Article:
Philadelphia Drug Distribution Defense Lawyer
Drug crimes are among the most commonly charged offenses, but these charges are not always warranted or justified. A lawyer can help you fight these charges and clear your good name.
Drug distribution broadly encompasses crimes involving selling or furnishing drugs and controlled substances. Not only are charges related to distribution on the table, but they are often charged alongside other offenses like manufacturing drugs or possessing illegal paraphernalia. If you are arrested for a drug offense, you should invoke your rights to remain silent and have a lawyer present. An attorney can also advise you on the best way to defend yourself, as there might be various tactics worth exploring. In any case, do not wait to hire a lawyer. You should speak to one as soon as possible.
Schedule a free review of your case with our drug distribution defense lawyers by calling The Law Offices of Lloyd Long at (215) 302-0171.
Criminal Charges for Drug Distribution in Philadelphia
Drug distribution may refer to various criminal charges involving the sale or disbursement of controlled substances. Offenses may involve alleged small-time drug dealers or large-scale trafficking schemes. In any case, drug-related criminal charges often come with harsh penalties.
One common charge is possession with the intent to deliver, sometimes referred to as PWID. To be charged, you must have some controlled substances in your possession unlawfully, and there must be a reason for the police to believe you intended to sell or distribute them. The police may use numerous factors to reach this conclusion, including the quantity or volume of controlled substances, how they are packaged, and where they are found.
Other charges often associated with distribution include the manufacture of controlled substances, weapons charges, and charges for allegedly dealing drugs to minors. The exact nature and penalties you might face depend on numerous factors, including the Schedule of the drug allegedly involved.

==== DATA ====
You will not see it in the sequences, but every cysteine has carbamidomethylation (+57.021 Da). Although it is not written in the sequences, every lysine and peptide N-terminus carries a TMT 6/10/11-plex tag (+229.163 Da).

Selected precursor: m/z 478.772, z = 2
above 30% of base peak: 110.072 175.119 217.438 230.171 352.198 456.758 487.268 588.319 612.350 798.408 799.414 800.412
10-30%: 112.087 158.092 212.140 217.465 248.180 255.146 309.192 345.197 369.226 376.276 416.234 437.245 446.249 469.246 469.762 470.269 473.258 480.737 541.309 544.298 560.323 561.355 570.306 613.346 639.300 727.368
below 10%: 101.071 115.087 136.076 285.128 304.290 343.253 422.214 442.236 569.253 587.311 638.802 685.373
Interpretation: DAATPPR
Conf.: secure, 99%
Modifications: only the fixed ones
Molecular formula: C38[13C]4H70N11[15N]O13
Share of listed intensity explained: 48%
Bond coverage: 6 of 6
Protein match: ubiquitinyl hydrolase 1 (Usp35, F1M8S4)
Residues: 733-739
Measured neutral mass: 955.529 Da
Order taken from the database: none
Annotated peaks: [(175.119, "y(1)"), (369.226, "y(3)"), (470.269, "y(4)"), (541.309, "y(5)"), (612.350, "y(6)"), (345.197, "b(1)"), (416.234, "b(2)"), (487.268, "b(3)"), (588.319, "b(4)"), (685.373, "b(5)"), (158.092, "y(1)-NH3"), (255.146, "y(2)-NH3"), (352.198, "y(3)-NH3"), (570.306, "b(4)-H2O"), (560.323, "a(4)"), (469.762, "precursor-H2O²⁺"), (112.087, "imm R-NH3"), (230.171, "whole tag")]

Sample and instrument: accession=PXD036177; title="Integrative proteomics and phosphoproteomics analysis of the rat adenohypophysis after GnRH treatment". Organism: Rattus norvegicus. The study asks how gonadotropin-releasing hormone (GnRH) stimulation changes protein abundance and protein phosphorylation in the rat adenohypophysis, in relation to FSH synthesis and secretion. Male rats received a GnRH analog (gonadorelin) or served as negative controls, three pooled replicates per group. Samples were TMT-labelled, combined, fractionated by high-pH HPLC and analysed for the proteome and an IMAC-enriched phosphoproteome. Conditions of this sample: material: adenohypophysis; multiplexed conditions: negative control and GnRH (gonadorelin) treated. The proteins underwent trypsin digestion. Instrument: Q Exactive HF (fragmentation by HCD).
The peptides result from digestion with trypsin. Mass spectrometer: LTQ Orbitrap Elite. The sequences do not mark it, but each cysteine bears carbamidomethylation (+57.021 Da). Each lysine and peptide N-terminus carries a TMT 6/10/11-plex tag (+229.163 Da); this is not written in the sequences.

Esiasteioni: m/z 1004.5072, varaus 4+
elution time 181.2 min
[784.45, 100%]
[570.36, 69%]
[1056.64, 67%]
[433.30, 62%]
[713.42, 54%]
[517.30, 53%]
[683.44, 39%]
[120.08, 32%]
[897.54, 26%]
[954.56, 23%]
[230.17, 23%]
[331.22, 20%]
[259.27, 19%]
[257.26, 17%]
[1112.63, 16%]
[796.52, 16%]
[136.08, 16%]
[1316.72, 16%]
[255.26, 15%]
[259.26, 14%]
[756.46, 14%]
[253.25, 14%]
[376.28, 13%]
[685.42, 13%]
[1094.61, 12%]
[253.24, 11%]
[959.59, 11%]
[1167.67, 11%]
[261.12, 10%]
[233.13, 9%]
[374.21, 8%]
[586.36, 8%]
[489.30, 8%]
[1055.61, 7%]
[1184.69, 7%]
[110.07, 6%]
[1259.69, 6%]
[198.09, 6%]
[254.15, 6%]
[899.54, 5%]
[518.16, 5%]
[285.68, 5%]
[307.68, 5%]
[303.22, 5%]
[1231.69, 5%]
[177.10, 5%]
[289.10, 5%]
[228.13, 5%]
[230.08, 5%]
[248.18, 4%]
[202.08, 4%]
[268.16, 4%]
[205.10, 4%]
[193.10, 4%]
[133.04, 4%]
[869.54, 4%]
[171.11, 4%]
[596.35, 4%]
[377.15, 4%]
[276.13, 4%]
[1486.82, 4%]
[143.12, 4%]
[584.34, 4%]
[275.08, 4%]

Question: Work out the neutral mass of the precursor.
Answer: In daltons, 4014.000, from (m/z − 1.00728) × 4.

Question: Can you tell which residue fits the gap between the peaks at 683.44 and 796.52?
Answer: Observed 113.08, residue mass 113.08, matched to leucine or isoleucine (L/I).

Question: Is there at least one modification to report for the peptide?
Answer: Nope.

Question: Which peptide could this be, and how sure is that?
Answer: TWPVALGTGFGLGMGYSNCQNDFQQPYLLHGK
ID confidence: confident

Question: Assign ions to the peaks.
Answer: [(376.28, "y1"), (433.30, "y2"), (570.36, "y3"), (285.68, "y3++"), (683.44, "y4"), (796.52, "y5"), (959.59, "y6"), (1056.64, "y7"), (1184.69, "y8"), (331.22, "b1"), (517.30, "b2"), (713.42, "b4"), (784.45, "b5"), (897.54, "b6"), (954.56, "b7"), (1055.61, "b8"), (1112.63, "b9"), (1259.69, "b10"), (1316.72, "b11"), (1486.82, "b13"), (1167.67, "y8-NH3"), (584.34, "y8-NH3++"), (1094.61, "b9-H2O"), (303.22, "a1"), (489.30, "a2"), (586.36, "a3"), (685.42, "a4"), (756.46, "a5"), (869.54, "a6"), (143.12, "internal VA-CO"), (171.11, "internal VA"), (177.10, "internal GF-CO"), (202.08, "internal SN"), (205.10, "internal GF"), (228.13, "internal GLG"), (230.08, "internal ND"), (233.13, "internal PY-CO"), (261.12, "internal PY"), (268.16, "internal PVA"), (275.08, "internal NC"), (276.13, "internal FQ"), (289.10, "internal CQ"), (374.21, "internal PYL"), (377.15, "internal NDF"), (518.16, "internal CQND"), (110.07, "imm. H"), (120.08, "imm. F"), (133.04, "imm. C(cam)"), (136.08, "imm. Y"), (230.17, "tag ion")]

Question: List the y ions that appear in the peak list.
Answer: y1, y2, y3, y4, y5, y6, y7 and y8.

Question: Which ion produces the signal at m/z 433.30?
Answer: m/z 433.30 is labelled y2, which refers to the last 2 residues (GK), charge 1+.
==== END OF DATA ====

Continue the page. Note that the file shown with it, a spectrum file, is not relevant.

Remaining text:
Controlled substance Schedules include 5 categories ranging from relatively mild substances to dangerously addictive drugs. The more severe the substance, the greater your charges might be. These drug schedules may include both illicit substances and prescription medicines.
What to Do After Being Arrested for Drug Distribution in Philadelphia
While it might be tempting to resist when the police take you into custody, this may only make the situation worse. The best thing you can do at that moment is to cooperate quietly and remain silent.
Just remember, the police cannot force you to talk to them beyond giving basic identifying information like your name and address. When you are taken into custody, the police might try to ask you questions. First, they should not ask you incriminating questions if they have not informed you of your Miranda rights. Second, do not talk to the police until you have a lawyer.
Once in custody, the police should inform you of Miranda rights, including your rights to remain silent and have a lawyer present. You should invoke both these rights clearly and directly. The police might try to convince you they only want to help, but you should avoid giving them any information without a lawyer.